A flagpole near Tooele Airport is disrupting flights, Salt Lake City claims

An 80-foot-high, unlit flagpole erected by a family whose property adjoins Tooele Valley Airport disrupted air travel and created a safety hazard, Salt Lake City, the airport’s owner, claimed in a lawsuit this month.

Salt Lake City Corporation is asking a judge to issue an injunction to remove the pole on the grounds that it obstructed aero-medical flights, restricted wilderness firefighting operations and forced the Utah Air National Guard to redirect training missions to Nephi, and adds Adding that at least two private flights had to change course or change their schedule to land elsewhere because of this, the complaint filed in the 3rd Circuit Court said.

The flagpole stands in Erda, about 1,260 feet – about four football pitches – from Tooele Valley Airport’s only runway. The Kunz family bought the land near the airport in 2000 and divided it among family members. She then built the flagpole this summer in honor of Dick Kunz, the family patriarch and veteran who died in 2013, the Tooele Transcript Bulletin reported. An American flag flew from the mast on Thursday afternoon.

The Federal Aviation Administration issued a preliminary ruling earlier this year saying the flagpole “is a suspected hazard to air navigation.” The lawsuit said that any structure over 61 feet “would cause significant disruption and warrant a determination of the hazard to aviation.” The administration has not yet made a final decision.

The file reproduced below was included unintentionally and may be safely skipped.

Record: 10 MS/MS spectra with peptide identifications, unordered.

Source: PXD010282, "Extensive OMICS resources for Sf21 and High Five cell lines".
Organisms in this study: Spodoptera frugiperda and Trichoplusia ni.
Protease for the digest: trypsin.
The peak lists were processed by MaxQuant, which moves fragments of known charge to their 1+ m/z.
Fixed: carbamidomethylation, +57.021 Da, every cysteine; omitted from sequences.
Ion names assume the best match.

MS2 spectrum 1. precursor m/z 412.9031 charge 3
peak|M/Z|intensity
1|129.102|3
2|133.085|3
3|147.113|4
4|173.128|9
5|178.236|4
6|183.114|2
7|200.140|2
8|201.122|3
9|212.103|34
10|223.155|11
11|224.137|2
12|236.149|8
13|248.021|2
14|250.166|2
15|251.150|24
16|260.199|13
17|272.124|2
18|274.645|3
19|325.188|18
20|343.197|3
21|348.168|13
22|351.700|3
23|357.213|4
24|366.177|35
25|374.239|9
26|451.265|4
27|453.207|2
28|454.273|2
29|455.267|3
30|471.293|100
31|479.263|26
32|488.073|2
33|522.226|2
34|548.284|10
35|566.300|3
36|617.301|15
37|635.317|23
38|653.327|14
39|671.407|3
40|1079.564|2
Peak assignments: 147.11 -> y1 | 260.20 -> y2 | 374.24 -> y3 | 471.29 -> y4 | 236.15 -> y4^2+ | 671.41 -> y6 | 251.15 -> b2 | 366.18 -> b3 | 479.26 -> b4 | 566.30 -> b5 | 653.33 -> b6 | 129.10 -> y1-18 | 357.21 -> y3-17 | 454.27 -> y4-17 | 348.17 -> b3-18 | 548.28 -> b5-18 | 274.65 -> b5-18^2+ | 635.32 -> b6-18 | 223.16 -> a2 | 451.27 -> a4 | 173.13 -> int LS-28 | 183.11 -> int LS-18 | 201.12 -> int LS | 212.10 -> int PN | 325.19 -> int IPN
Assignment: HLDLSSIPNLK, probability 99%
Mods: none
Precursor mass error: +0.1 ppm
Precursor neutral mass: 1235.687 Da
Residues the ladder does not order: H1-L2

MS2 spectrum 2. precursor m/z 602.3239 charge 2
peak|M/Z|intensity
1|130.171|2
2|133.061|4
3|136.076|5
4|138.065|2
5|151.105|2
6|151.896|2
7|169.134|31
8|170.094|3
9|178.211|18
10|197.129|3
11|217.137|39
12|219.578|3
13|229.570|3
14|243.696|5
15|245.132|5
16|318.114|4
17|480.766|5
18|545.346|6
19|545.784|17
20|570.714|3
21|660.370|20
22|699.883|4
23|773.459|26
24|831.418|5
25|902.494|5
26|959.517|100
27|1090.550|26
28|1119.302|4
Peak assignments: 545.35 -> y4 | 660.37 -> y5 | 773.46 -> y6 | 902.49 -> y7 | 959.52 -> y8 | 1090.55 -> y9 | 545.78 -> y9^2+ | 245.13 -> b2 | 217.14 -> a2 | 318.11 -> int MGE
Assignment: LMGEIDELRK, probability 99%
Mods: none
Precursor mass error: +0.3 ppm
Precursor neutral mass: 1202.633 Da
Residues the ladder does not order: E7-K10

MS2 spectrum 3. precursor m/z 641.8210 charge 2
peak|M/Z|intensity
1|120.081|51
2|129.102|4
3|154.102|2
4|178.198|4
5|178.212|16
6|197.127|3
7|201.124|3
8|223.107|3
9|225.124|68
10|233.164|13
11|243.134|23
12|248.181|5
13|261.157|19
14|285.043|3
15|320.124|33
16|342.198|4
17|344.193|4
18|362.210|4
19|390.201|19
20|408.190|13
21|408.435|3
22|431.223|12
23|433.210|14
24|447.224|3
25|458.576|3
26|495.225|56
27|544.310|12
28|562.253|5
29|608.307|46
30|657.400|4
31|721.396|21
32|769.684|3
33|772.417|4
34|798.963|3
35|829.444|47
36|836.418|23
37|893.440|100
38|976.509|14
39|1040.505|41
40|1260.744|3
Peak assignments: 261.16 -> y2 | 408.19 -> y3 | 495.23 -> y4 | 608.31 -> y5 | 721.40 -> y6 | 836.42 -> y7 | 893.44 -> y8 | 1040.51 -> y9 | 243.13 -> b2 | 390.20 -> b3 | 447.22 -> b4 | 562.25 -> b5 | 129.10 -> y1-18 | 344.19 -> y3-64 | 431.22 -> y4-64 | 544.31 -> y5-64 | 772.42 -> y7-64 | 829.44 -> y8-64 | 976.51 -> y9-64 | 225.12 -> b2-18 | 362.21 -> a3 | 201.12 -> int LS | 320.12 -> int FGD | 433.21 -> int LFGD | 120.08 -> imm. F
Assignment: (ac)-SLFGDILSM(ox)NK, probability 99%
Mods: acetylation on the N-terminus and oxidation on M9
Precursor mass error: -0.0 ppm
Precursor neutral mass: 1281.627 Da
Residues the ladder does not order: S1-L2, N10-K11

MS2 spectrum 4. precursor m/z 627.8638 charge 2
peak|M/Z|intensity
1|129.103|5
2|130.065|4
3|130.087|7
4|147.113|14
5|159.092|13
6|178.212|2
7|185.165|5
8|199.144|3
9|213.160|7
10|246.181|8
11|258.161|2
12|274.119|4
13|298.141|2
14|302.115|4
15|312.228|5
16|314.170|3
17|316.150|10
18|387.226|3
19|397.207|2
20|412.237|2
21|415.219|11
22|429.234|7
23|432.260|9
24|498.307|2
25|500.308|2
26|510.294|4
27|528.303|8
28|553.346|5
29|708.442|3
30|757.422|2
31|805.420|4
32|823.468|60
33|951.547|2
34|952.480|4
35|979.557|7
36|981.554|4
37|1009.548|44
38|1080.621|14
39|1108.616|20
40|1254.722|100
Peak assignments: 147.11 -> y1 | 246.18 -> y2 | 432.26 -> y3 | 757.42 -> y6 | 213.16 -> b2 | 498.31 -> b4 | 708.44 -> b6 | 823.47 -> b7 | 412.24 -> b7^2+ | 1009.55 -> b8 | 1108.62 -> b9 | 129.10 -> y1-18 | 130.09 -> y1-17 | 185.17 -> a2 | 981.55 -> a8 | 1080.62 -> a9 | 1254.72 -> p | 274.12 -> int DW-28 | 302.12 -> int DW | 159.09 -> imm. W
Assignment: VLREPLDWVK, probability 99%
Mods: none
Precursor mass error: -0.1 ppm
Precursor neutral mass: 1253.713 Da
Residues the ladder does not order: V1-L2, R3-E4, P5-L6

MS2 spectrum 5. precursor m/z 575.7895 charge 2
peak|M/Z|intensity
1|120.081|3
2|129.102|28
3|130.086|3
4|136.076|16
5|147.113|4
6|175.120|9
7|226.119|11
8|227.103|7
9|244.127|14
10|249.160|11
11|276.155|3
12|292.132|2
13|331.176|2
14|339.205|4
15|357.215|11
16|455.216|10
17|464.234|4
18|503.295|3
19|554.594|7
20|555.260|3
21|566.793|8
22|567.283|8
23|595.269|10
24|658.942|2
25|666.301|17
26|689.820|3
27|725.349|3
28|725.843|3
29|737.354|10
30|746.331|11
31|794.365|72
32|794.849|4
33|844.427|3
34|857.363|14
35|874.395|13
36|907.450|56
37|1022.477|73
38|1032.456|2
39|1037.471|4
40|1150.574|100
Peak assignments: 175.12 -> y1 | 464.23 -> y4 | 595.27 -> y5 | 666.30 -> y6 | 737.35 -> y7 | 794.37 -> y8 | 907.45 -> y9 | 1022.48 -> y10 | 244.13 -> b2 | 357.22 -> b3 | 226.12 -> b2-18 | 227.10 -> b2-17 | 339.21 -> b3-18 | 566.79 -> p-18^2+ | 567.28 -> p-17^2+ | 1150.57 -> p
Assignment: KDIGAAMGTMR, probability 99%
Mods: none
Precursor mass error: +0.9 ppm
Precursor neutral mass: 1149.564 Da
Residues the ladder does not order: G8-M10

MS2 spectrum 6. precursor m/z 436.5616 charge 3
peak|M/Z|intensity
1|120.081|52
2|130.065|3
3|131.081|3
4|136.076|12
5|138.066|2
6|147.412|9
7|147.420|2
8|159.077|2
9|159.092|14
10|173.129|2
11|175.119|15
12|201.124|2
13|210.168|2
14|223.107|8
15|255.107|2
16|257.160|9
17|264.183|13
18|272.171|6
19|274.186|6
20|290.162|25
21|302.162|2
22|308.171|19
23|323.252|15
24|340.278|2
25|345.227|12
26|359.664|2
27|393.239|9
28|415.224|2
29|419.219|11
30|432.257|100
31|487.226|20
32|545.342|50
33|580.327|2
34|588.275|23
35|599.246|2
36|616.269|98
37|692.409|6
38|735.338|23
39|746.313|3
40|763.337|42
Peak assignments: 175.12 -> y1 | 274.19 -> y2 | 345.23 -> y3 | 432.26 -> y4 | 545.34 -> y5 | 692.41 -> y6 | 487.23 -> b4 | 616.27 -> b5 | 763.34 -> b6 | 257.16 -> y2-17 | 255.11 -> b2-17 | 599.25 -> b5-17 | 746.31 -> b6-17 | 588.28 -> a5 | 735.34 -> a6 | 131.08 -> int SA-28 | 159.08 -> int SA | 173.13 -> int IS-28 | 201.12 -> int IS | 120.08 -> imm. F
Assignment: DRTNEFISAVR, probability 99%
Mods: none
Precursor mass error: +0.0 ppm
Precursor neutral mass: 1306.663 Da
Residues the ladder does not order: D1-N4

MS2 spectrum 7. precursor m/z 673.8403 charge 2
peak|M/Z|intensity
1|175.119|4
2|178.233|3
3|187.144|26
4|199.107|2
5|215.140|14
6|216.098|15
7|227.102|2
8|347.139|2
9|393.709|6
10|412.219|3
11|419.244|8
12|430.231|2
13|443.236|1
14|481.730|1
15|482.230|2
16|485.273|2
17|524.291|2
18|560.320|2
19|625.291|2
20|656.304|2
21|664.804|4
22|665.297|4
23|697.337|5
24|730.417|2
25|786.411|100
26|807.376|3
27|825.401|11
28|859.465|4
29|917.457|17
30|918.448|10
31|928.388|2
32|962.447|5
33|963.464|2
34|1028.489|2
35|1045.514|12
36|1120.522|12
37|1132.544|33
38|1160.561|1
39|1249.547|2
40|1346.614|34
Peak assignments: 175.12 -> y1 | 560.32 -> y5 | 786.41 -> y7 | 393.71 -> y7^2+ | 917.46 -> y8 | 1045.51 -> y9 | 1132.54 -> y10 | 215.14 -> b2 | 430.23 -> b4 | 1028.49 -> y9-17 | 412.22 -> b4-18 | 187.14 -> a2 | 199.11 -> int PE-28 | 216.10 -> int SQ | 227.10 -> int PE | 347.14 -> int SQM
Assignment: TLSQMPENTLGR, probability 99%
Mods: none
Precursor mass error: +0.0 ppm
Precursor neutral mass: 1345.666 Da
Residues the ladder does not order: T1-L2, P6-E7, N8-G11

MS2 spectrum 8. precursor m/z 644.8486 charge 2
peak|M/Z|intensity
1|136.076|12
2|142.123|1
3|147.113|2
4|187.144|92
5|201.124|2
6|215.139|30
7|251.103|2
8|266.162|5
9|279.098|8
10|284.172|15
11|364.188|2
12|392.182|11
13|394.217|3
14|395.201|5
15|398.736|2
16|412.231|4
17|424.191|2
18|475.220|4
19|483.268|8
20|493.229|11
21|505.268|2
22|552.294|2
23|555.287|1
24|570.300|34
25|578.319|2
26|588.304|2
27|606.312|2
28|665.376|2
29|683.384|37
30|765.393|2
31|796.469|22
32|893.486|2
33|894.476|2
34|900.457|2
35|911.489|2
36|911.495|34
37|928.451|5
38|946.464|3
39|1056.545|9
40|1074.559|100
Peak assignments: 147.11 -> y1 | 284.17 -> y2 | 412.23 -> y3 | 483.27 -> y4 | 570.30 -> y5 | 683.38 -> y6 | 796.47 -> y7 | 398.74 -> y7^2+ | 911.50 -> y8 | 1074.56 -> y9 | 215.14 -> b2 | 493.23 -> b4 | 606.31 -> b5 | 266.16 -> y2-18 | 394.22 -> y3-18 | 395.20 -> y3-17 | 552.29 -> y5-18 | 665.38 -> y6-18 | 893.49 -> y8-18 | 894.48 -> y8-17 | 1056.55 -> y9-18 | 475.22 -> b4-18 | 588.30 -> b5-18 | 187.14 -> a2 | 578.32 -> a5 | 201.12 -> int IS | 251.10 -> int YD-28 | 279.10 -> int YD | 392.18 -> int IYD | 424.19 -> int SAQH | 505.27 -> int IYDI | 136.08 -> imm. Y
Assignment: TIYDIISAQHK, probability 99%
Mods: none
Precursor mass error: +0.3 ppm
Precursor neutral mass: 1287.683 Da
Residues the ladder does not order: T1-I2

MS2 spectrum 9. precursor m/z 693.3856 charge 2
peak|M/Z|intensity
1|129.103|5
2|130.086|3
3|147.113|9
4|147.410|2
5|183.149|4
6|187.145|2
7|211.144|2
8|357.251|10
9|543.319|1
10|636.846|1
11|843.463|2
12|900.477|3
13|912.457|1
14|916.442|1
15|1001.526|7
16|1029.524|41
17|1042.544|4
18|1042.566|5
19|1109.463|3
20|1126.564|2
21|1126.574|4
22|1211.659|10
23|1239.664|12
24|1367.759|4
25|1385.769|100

Currently, flights to and from the airport are suspended between dusk and dawn because of the flagpole, the complaint said.

Neil Kunz, whose mother owns the property with the flagpole, admitted during a June 22 meeting of the Erda City Council that the flagpole is affecting airport operations. However, he countered that the airport interfered with the way his family used their property, arguing that flying over it was tantamount to trespassing.

He did not respond to the Salt Lake Tribune’s request for comment on Friday.

(Chris Samuels | The Salt Lake Tribune) Flights to and from Tooele Valley Airport are suspended between dusk and dawn because of the 80-foot unlit flagpole, Salt Lake City’s lawsuit says.

When asked for comment, Salt Lake City spokesman Andrew Wittenberg said in a statement that the city does not normally comment on pending litigation.

“However,” he continued, “at all of our airport locations, including Salt Lake City International Airport, South Valley Regional Airport and Tooele Valley Airport, our primary goal is to ensure safe air travel for all passengers and residents day and night.” guarantee.” Living in the immediate vicinity of the airport area.”

Salt Lake City also operates South Valley Regional Airport in West Jordan.

The City Council of Erda heard from Neil Kunz at least three times at meetings in May and June, where he discussed whether the family would obtain the appropriate permits before building the flagpole. While the family’s building permit was approved, the Kunzes did not apply for a conditional occupancy permit to build taller than the 35-foot permit in the zoning.